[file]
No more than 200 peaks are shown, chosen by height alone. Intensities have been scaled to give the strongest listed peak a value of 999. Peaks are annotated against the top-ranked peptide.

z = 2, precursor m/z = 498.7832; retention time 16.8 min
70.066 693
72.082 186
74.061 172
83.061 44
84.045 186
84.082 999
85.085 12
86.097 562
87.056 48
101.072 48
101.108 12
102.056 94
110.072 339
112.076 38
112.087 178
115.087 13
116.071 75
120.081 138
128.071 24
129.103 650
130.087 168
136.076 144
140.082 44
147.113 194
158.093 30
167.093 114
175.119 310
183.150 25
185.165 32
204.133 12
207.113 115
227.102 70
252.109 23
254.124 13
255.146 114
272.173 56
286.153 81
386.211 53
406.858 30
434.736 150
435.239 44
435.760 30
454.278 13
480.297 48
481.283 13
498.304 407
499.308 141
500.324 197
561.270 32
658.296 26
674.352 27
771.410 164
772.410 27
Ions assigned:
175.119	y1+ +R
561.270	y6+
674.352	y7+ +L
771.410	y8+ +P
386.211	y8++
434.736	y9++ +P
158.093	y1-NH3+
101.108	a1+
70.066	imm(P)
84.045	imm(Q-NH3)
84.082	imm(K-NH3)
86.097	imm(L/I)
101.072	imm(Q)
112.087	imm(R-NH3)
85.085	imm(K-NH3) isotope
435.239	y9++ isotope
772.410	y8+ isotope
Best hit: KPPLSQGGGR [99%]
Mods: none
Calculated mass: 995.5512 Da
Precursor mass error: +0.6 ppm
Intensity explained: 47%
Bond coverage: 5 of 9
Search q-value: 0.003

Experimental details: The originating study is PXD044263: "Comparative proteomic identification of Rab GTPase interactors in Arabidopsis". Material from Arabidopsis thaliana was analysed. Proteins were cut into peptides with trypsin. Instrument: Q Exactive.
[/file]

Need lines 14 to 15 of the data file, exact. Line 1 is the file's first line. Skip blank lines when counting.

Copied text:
102.056 94
110.072 339